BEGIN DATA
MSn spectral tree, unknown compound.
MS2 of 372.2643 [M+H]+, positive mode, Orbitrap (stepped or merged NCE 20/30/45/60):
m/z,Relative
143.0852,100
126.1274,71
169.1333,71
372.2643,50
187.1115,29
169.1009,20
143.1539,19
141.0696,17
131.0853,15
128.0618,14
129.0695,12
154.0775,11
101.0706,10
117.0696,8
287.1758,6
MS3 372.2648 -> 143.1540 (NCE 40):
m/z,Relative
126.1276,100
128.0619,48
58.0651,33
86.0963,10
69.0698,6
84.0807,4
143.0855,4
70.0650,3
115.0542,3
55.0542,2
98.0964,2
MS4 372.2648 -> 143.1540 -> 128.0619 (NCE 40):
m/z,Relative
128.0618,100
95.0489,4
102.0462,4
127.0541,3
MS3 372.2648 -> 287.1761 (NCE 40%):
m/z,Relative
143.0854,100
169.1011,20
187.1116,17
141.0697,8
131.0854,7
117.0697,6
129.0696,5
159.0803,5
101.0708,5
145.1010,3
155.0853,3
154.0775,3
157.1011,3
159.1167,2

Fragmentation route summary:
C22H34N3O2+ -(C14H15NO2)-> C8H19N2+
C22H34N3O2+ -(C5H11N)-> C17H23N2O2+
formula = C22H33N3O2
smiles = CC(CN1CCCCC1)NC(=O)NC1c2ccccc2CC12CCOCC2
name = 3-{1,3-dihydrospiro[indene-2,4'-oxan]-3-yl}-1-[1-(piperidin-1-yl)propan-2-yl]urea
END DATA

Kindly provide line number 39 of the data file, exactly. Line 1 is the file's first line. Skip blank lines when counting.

m/z,Relative